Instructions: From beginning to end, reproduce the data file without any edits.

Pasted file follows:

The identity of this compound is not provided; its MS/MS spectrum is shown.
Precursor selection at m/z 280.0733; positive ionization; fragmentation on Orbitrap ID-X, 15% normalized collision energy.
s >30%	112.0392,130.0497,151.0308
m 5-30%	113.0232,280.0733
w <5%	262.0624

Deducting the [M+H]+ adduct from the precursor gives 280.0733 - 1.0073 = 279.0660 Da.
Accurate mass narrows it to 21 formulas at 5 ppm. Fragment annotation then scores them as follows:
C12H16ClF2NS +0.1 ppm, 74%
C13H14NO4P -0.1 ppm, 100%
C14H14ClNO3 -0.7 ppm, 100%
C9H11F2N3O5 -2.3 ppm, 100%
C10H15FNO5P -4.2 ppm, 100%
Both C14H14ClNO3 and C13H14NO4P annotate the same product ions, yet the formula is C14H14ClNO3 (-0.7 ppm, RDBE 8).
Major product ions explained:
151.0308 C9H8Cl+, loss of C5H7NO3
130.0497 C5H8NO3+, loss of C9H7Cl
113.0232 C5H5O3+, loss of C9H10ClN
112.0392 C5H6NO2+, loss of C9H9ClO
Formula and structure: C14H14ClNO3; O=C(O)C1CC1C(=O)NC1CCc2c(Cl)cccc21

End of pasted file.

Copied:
The identity of this compound is not provided; its MS/MS spectrum is shown.
Precursor selection at m/z 280.0733; positive ionization; fragmentation on Orbitrap ID-X, 15% normalized collision energy.
s >30%	112.0392,130.0497,151.0308
m 5-30%	113.0232,280.0733
w <5%	262.0624

Deducting the [M+H]+ adduct from the precursor gives 280.0733 - 1.0073 = 279.0660 Da.
Accurate mass narrows it to 21 formulas at 5 ppm. Fragment annotation then scores them as follows:
C12H16ClF2NS +0.1 ppm, 74%
C13H14NO4P -0.1 ppm, 100%
C14H14ClNO3 -0.7 ppm, 100%
C9H11F2N3O5 -2.3 ppm, 100%
C10H15FNO5P -4.2 ppm, 100%
Both C14H14ClNO3 and C13H14NO4P annotate the same product ions, yet the formula is C14H14ClNO3 (-0.7 ppm, RDBE 8).
Major product ions explained:
151.0308 C9H8Cl+, loss of C5H7NO3
130.0497 C5H8NO3+, loss of C9H7Cl
113.0232 C5H5O3+, loss of C9H10ClN
112.0392 C5H6NO2+, loss of C9H9ClO
Formula and structure: C14H14ClNO3; O=C(O)C1CC1C(=O)NC1CCc2c(Cl)cccc21